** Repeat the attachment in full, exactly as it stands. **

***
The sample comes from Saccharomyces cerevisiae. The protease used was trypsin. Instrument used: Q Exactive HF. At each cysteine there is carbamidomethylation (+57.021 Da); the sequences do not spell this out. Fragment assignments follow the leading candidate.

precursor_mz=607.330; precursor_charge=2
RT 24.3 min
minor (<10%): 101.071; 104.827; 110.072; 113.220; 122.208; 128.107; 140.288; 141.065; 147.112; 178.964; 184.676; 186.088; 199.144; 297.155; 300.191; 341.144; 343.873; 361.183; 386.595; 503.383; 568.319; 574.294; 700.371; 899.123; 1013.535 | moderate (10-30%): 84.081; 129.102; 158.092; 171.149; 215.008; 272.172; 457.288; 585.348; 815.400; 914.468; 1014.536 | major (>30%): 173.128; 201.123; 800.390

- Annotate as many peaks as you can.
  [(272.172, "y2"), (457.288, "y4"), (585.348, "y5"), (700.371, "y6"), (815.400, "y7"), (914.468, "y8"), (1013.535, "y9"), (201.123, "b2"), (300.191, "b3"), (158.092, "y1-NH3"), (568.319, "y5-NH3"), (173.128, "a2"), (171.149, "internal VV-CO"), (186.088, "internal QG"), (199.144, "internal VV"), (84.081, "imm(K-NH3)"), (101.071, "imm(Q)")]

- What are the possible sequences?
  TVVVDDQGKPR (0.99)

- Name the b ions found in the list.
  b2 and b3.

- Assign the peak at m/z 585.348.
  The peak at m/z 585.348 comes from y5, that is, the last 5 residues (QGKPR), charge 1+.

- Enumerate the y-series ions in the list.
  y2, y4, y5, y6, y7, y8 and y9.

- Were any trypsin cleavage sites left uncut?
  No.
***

The sample comes from Saccharomyces cerevisiae. The protease used was trypsin. Instrument used: Q Exactive HF. At each cysteine there is carbamidomethylation (+57.021 Da); the sequences do not spell this out. Fragment assignments follow the leading candidate.

precursor_mz=607.330; precursor_charge=2
RT 24.3 min
minor (<10%): 101.071; 104.827; 110.072; 113.220; 122.208; 128.107; 140.288; 141.065; 147.112; 178.964; 184.676; 186.088; 199.144; 297.155; 300.191; 341.144; 343.873; 361.183; 386.595; 503.383; 568.319; 574.294; 700.371; 899.123; 1013.535 | moderate (10-30%): 84.081; 129.102; 158.092; 171.149; 215.008; 272.172; 457.288; 585.348; 815.400; 914.468; 1014.536 | major (>30%): 173.128; 201.123; 800.390

- Annotate as many peaks as you can.
  [(272.172, "y2"), (457.288, "y4"), (585.348, "y5"), (700.371, "y6"), (815.400, "y7"), (914.468, "y8"), (1013.535, "y9"), (201.123, "b2"), (300.191, "b3"), (158.092, "y1-NH3"), (568.319, "y5-NH3"), (173.128, "a2"), (171.149, "internal VV-CO"), (186.088, "internal QG"), (199.144, "internal VV"), (84.081, "imm(K-NH3)"), (101.071, "imm(Q)")]

- What are the possible sequences?
  TVVVDDQGKPR (0.99)

- Name the b ions found in the list.
  b2 and b3.

- Assign the peak at m/z 585.348.
  The peak at m/z 585.348 comes from y5, that is, the last 5 residues (QGKPR), charge 1+.

- Enumerate the y-series ions in the list.
  y2, y4, y5, y6, y7, y8 and y9.

- Were any trypsin cleavage sites left uncut?
  No.